• It must seek a scientific or technological advancement.
  • There must be scientific or technological uncertainty.
  • It must include scientific or technical content.

3. Main eligible expenses

The federal SR&ED program offers two tax incentives:

  • The deduction of SR&ED expenses to reduce your taxes payable for the current or future tax years.
  • An investment tax credit in the form of a cash refund or reduction in taxes payable, or both.

Tax credits may be claimed for four major types of expenses:

  • Wages for time worked by employees on SR&ED projects.
  • Material used or manufactured during trials.
  • Subcontracting expenses (e.g. specialized companies testing your prototypes).
  • Third-party payments (essentially, payment to research institutes and consortiums, including universities; in this case, expenses do not have to relate to a specific project undertaken by your business).

4. Thoroughly document your work

The Canada Revenue Agency (CRA) could decide to audit your claim based on different factors. In order to be able to defend your point of view should your claim be contested, we recommend carefully documenting all of your SR&ED work as the project progresses (using timesheets, test reports, prototypes and pictures, among others).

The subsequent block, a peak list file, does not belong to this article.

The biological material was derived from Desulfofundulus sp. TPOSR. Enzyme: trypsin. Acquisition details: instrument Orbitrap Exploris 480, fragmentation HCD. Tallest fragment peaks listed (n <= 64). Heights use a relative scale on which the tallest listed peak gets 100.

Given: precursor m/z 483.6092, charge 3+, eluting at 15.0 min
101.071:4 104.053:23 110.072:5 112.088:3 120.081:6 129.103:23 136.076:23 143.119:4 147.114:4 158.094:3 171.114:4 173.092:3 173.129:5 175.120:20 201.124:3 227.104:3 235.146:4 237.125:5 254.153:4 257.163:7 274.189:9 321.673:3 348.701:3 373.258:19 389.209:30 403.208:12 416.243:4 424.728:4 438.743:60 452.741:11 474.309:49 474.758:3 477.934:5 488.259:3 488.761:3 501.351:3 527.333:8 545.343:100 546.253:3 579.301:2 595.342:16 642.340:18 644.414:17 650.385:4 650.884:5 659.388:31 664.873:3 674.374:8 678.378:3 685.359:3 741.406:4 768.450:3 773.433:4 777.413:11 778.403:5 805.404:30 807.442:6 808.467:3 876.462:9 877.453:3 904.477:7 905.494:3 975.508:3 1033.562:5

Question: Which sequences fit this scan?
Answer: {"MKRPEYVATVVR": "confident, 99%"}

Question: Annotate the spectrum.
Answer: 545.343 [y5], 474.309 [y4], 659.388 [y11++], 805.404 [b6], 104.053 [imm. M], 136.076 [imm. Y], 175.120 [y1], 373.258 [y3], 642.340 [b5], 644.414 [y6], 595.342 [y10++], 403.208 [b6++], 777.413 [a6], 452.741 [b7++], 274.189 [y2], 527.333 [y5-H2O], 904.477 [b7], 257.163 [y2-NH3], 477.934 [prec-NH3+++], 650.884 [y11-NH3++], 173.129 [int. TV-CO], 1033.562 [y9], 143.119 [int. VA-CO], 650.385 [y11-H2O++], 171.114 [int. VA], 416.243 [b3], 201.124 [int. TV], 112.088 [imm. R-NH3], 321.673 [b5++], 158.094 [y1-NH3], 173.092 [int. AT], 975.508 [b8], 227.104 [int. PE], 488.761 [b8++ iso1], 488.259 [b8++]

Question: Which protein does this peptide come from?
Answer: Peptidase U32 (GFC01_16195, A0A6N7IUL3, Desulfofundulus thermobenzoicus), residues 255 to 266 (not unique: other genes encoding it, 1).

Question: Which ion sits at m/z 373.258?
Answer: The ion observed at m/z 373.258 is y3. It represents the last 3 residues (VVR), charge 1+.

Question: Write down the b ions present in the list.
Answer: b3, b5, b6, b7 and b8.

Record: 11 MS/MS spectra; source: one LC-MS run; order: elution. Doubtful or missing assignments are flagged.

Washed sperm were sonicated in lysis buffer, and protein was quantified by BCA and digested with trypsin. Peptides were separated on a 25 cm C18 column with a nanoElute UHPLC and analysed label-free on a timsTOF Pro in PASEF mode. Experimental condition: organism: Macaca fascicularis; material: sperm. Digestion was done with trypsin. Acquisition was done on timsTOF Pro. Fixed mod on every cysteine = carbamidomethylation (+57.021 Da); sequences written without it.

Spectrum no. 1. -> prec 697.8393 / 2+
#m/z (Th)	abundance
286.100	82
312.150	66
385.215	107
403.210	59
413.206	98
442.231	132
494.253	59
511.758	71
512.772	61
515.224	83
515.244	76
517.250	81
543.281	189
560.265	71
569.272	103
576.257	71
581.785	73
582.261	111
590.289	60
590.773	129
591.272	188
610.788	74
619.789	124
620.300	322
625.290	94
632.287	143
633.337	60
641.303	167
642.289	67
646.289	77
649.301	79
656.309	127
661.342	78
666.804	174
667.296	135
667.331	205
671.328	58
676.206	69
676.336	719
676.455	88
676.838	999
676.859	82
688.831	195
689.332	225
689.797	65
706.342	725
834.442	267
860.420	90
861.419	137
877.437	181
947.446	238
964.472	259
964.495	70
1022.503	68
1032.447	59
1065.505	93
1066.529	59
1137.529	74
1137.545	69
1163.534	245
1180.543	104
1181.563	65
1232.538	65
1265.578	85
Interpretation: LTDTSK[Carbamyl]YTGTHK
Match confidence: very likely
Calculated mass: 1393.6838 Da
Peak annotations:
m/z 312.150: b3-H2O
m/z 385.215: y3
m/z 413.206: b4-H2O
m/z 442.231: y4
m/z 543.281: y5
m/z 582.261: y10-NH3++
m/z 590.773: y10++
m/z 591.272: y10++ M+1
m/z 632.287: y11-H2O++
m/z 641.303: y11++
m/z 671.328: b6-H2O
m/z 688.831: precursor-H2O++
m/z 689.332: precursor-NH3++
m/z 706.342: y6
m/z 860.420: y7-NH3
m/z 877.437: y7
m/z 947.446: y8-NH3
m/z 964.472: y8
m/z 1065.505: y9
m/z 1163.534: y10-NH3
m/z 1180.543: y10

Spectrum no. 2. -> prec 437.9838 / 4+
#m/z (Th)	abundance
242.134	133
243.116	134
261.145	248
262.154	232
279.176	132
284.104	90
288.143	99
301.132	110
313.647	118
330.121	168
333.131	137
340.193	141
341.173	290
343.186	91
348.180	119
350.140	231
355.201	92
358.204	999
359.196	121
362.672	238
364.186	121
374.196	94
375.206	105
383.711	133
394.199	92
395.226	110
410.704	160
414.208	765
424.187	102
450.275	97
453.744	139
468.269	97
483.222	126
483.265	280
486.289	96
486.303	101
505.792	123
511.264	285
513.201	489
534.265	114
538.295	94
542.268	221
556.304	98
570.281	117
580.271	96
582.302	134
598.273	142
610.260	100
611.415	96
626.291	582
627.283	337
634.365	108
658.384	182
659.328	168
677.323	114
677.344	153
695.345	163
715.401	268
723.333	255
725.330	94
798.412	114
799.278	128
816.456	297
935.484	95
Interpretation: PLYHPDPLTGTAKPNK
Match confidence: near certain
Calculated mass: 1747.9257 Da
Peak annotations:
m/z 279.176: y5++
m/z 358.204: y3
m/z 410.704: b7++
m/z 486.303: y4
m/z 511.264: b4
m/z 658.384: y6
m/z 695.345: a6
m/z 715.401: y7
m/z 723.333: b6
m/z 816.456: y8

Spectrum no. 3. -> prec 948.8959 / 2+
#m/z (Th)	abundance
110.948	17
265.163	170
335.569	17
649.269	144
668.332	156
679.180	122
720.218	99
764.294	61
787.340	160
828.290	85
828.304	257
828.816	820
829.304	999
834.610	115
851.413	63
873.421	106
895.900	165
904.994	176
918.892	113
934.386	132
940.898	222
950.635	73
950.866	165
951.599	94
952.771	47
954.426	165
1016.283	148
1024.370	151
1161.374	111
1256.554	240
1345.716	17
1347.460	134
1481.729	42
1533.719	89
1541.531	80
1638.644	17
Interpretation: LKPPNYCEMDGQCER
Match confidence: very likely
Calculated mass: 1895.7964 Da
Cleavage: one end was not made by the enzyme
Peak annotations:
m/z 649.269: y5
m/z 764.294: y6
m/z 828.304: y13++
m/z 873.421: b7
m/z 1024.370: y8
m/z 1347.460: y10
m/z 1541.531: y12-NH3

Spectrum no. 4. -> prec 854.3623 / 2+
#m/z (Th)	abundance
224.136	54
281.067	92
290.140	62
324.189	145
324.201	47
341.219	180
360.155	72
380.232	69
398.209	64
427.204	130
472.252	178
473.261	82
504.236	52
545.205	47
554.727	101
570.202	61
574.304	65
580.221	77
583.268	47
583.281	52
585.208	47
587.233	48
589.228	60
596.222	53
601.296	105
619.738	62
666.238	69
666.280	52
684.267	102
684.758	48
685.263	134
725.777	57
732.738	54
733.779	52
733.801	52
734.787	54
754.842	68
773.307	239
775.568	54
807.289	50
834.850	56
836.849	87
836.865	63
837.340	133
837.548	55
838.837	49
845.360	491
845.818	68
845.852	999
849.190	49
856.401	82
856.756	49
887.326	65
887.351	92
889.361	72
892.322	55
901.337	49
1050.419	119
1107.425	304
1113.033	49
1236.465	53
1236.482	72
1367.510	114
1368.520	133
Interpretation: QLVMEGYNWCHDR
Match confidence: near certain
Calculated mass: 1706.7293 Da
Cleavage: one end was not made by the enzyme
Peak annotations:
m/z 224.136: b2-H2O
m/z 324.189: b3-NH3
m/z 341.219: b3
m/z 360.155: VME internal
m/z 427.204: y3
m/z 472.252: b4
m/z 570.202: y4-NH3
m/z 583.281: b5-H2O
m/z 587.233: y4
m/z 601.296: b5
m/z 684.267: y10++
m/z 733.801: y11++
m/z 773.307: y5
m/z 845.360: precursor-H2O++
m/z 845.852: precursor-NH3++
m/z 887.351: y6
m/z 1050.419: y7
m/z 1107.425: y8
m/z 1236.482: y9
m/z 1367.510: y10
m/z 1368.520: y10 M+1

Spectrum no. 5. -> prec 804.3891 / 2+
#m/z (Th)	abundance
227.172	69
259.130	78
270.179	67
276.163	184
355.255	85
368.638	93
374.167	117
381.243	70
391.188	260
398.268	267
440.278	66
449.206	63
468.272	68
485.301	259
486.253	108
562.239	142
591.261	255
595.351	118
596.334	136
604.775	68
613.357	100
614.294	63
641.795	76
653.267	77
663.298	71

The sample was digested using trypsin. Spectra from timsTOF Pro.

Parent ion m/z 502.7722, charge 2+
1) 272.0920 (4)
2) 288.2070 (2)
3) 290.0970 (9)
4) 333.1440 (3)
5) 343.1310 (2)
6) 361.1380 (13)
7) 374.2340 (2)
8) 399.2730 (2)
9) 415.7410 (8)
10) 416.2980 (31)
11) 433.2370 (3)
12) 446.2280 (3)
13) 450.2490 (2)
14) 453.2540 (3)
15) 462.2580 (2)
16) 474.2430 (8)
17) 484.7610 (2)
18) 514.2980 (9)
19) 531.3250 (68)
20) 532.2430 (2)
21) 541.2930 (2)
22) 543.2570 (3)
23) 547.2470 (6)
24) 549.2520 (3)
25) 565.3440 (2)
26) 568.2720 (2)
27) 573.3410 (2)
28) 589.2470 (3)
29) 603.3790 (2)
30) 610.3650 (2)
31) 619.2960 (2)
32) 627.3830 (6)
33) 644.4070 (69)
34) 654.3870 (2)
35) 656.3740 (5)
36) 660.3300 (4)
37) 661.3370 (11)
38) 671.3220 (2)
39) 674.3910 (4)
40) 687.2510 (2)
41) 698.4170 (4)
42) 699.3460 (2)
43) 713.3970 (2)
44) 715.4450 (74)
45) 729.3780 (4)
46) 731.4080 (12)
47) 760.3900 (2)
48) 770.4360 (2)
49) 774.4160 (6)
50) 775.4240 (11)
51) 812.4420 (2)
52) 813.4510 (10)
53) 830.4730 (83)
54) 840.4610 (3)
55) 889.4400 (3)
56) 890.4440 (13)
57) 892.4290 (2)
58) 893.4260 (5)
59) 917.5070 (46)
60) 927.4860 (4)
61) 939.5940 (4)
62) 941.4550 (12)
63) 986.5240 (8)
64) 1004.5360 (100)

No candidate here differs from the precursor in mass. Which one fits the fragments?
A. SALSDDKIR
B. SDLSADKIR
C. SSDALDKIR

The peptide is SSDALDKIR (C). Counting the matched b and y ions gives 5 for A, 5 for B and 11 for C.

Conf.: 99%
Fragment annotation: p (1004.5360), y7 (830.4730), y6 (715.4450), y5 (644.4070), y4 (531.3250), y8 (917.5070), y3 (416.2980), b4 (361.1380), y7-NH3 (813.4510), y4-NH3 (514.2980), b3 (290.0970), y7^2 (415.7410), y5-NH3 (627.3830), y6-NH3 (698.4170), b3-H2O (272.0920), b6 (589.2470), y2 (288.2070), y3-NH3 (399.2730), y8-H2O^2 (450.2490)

It’s also the best way to precisely assess your SR&ED efforts, and consequently, maximize the tax credits to which you are entitled.

We suggest appointing one or more people to document the process.

5. Obtain guidance

There is too much money at stake and too many nuances in the interpretation of SR&ED support program rules to leave things to chance.

At Raymond Chabot Grant Thornton, we have an experienced team of technical, tax and accounting experts dedicated to SR&ED tax credit claims. We can help you build a strong case and benefit as much as possible from tax incentive programs.

30 Oct 2018  |  Written by :

Pascal Perreault is a partner at Raymond Chabot Grant Thornton. He is your expert in taxation for...